The Guardian July 3, 2002

"Treason", they cry

Tim Anderson who wrote the article below, is a lecturer in political 
economy at Sydney University. He is painfully familiar with laws relating 
to terror. Tim was one of three people unjustly accused of the bombing of 
Sydney's Hilton Hotel at the time of the Commonwealth Heads of Government 
meeting (CHOGM) in 1978. A bomb, which exploded inside a garbage truck that 
had just collected garbage from outside the hotel, killed three City 
Council workers.

Later, suspicions were aroused that the bomb, planted in a garbage bin, had 
actually been an ASIO stunt intended to impress CHOGM delegates, but that 
no allowance had been made for the arrival of the garbage truck, which 
compacted the bomb and massively enhanced its explosive power. The event, 
however, was used by the then Liberal Government of Malcolm Fraser, to 
legislate more powers to ASIO.

Despite clear evidence that they were innocent, Tim and two other members 
of the religious group Ananda Marga were convicted in 1982 and sentenced 
for the attempted assassination of the leader of a neo-fascist group.

The prosecution deliberately associated this act with the Hilton bombing, 
and the assassination trial became, in effect, a trial for the Hilton 

In 1988 the imprisoned group was pardoned for the alleged assassination 
attempt and released after a judicial hearing. Tim Anderson was 
subsequently arrested for the Hilton bombing on the testimony of a person 
who claimed to have been involved in its preparation.

In 1989, after a long campaign by his supporters and mounting public 
pressure, Anderson was again pardoned and released, having spent several 
terrible years in jail. The story of Tim Anderson and the other accused is 
testimony to their wonderful spirit, but also to the appalling results of 
"terror laws" used by Government authorities to frame a suspect.

Understandably, Tim is now deeply concerned about the implications of the 
Howard Government's new terror laws.

* * *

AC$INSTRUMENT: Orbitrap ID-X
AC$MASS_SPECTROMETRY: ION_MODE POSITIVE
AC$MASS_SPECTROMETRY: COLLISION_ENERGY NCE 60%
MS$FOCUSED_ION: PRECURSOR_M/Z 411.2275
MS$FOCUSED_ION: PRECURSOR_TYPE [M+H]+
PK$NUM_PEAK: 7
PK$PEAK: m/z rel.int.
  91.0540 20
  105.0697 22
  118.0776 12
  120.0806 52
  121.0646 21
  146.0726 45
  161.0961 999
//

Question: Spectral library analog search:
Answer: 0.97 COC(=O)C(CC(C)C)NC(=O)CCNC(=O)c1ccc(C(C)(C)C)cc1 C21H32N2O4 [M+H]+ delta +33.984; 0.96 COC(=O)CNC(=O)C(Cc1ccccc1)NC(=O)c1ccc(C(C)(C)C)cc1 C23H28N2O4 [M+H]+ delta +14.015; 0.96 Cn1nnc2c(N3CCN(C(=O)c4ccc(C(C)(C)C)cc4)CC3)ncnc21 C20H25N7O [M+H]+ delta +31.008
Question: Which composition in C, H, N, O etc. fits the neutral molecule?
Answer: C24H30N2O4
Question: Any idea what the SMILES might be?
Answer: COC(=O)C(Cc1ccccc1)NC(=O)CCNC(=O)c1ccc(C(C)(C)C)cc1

Tim writes: The Federal Government's "anti terror" laws seem to have been through an amendment process. Yet even the amended version of these new powers would represent the greatest encroachment on Australian civil rights in living memory. The new crime of a "terrorist act" would still lock up demonstrators, banning powers would still criminalise ethnic and solidarity groups, while the proposed ASIO powers now parallel the British Prevention of Terrorism Act (1975), which inflicted many miscarriages of justice on Irish people. Labor seems set to collude with the conservative Government, in this unprecedented push for repressive powers. Only the Greens and the Democrats firmly oppose these new powers. Yet what will the new powers achieve? Very little in terms of preventing terrorism, but a great deal in changing the nature of our society. Notes of caution Allow someone who was wrongly jailed as a "terrorist" in this country, over 20 years ago, to sound a few notes of caution about this apparently bi- partisan process of "terrorisation". Wars breed doublespeak, and the "war on terrorism" is no exception. Every dictator and political opportunist around the world has jumped on this bandwagon, while state agencies everywhere have scrambled to extend their powers under the guise of "national security". Criticism of these powerful agendas is then suppressed, because of the popular but mistaken belief that almost anything in the name of a "war on terrorism" might stop mad bombers, or ruthless people flying planes into buildings. Australians have been drawn into this "war" in much the same way as earlier wars. We have come to expect conservative Federal Governments to fall over themselves, in an effort to please the US Government, as they did during the Vietnam War. So the Howard Government throws troops into a dangerous Afghan operation with no clear goals, echoes George Bush"s partisan comments about Palestinians, threatens to involve Australians in aggressive US designs on Iraq, and draws up a list of unprecedented harsh powers to deny Australian citizens their basic rights. Four pillars of terrorist laws The four pillars of Howard"s domestic "terror laws" are a new crime of "treason", the new crime of a "terrorist act", the power to ban organisations and new ASIO powers. Each of these pillars has been slightly amended, after pressure from the conservative backbench. The Labor Party has said little. The "treason" offence still includes massive penalties for assisting an unspecified "enemy" in an undeclared war. Rather than being aimed at those who betray their fellow citizens, this law seems created to assure the US that Australian Governments can receive and deal with Australian citizens (such as David Hicks) who end up on the wrong side of US global operations. The new crime of a "terrorist act" still makes almost any form of political, religious or ideological bluster, threats, or property damage punishable by life imprisonment. Government members have made it clear, for example, that the demonstrators who pushed over a fence at Woomera were engaged in a "terrorist act". Any real "terrorist act" is already illegal. The real targets of these laws in Australia are not bomb throwers or assassins. The new powers in Australia will be used selectively against activist targets, marginalised groups and individuals, and racial minorities. And how have the powers to ban organisations been amended? Well, Parliament will now join with the Government in having a role to determine which political and religious groups and individuals can now legally exist. That is just about the definition of a dictatorship. Yet no real armed group gives a damn about being made illegal. The law will have no impact on them. The extensive new powers for ASIO have also been amended. Now instead of indefinite detention without charge, there is to be detention without charge for seven days. Detainees will be able to access a Law Council approved lawyer, but only after that selected lawyer has been vetted by ASIO. So much for independent legal advice. Detention without charge for up to seven days was introduced in Britain in the 1970s, and led to several famous miscarriages of justice. Ten years ago Johnny Walker came to Australia to remind us of the dangers of such laws. He was one the "Birmingham Six", wrongly jailed for 16 years on the basis of false confessions extracted under "anti-terrorist" powers. What has the Labor Party had to say about this new "war", and the attack on civil rights? John Faulkner and Daryl Melham say "there is a need for strong measures to counter the threat of terrorism", but claim they will secure some unspecified amendments. Labor has largely hidden behind the amendments of conservative backbenchers. It has resorted to its old strategy of staying quiet and letting the conservatives take the flak, then cutting a private deal to present as the "civilised" face of reform. The trouble is, several weeks and a raft of proposed amendments later, we are still facing the most repressive laws in living memory. What is worse, despite this massive threat to civil rights, the new "terror laws" will do next to nothing to prevent political violence.